Research has shown that chronic pain can interfere with a variety of cognitive functions, with the most recognizable being memory. Chronic pain is associated with greater recall problems for words and information, as well as for objects and places, also known as spatial memory. The more widespread the pain is in the body, the bigger the memory deficits. Pain has also been shown to interfere with how well people concentrate and stay on task, as well as their ability to organize their thoughts (known as executive function). For example, pain seems to interfere with the brain’s ability to adapt to change when performing tasks.
Other factors related to pain can also contribute to brain fog, including depression and anxiety. Insomnia, also highly associated with chronic pain, can reduce mental sharpness and cognitive performance.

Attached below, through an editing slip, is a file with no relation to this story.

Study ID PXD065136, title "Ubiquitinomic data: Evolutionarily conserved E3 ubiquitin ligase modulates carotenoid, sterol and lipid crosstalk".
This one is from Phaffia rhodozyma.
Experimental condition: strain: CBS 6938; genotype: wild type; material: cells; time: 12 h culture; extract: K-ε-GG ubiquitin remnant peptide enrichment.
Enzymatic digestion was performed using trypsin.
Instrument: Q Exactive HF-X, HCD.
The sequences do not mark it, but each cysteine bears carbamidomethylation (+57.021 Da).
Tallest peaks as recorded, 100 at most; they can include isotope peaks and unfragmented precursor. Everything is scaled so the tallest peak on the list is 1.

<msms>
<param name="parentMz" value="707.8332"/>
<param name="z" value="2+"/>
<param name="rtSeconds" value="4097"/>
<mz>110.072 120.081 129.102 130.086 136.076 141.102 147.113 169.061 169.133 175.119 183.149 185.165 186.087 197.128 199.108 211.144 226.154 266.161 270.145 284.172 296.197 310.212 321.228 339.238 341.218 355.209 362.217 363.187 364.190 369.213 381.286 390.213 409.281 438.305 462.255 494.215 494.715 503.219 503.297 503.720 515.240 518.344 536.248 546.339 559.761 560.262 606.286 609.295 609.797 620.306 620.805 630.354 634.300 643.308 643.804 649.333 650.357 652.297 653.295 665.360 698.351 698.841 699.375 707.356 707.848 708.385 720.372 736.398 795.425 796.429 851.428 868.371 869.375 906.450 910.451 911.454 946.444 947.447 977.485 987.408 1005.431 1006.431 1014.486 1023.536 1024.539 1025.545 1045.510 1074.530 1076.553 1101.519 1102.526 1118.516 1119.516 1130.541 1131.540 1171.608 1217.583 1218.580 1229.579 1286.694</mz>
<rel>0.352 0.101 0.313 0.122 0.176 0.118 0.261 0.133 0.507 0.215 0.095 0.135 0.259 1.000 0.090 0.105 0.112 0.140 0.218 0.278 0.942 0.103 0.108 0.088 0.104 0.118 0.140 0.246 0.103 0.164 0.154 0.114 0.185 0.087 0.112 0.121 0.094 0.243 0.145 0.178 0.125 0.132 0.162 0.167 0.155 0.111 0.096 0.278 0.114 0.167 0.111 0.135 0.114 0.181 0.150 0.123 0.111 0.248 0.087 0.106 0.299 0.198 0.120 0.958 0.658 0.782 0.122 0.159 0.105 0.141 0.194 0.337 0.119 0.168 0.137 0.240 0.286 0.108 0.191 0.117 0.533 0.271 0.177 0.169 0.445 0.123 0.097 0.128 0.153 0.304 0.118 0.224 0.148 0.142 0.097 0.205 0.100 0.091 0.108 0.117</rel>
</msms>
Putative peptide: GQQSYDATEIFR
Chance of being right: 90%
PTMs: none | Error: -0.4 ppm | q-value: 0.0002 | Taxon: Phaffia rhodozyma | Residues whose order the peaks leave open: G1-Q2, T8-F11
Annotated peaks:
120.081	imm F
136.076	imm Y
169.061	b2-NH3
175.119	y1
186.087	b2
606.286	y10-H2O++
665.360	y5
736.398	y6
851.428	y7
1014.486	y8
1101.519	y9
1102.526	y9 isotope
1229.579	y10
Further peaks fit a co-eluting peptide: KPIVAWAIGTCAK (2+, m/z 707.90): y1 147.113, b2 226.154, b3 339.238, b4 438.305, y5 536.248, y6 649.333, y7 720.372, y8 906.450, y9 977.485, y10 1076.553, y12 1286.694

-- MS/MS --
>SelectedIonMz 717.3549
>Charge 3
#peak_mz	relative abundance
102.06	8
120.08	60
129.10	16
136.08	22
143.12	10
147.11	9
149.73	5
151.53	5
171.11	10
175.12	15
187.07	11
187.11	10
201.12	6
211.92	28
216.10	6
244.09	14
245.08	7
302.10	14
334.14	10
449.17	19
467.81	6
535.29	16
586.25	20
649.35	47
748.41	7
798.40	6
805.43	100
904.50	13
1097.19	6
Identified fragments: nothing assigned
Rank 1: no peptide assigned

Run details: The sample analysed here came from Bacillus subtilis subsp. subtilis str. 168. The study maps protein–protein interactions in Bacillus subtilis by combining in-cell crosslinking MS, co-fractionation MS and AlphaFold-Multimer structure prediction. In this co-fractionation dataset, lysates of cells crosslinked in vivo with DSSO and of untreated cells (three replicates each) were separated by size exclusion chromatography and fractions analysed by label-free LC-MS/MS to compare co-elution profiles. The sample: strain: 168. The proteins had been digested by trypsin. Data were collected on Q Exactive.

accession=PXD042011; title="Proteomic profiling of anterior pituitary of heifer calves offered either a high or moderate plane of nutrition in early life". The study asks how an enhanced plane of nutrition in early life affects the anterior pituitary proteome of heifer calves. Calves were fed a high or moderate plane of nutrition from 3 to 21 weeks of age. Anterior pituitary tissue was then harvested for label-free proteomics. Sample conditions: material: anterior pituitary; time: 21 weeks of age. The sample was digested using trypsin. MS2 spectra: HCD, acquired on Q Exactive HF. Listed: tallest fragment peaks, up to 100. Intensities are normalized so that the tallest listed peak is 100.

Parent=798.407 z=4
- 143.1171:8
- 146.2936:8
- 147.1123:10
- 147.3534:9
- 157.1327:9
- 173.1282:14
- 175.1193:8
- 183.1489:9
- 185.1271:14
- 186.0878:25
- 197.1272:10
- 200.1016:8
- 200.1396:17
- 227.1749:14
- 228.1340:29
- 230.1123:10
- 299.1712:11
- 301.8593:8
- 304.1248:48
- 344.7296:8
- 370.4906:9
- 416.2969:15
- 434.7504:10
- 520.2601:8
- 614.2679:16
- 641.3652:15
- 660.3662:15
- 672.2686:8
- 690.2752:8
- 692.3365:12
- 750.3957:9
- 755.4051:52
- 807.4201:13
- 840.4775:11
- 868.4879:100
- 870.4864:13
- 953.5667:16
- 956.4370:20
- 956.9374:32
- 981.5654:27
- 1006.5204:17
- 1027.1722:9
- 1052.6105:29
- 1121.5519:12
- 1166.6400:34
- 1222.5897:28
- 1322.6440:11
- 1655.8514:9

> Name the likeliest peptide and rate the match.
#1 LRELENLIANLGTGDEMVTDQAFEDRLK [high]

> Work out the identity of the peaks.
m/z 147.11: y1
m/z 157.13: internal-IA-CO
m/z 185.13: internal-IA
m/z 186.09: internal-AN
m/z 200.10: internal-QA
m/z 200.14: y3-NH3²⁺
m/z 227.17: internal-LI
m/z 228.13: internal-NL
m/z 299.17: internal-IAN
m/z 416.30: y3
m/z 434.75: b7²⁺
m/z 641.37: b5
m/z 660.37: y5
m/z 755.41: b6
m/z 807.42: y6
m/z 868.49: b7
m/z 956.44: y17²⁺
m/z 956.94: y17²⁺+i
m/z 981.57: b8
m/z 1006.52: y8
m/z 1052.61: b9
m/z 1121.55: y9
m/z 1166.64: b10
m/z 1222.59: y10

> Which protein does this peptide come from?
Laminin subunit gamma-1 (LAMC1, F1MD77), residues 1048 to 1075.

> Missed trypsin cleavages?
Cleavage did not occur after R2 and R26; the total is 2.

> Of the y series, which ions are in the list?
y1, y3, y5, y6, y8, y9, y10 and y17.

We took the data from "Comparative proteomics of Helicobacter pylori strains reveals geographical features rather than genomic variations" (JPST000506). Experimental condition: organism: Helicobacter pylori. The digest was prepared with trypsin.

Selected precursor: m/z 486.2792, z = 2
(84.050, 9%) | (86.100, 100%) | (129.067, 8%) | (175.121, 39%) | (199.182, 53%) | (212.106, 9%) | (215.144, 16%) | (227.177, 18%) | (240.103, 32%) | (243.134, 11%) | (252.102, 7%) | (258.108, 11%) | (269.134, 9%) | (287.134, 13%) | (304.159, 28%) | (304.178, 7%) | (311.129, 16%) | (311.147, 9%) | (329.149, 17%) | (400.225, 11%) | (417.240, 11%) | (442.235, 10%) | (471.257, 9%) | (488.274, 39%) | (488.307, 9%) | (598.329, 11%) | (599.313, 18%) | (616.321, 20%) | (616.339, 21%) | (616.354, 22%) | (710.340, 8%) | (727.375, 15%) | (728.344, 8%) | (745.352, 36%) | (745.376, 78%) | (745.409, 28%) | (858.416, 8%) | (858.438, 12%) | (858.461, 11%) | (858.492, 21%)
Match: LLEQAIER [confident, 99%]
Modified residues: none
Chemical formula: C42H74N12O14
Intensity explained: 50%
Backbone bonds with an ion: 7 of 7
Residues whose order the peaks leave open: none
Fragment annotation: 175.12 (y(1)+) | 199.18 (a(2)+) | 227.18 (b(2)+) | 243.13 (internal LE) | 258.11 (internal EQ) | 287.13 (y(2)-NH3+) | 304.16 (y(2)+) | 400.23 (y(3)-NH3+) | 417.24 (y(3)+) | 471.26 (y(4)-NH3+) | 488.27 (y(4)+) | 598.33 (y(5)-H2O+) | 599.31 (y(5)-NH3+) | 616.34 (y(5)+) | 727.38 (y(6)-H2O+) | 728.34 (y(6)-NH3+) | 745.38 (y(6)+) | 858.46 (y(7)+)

Researchers are still trying to better understand the causes of this brain fog, but one possible explanation may be found in research suggesting that a brain in pain is over-activated and over-stressed. Parts of the brain that would normally get time to rest don’t get a break with chronic pain, resulting in changes to how well the brain can store information and perform executive functions. It is much harder to have a conversation with someone when there are a bunch of other people in the room talking to you at the same time. Experiencing pain may create a lot of extra brain noise, making it that much harder to focus.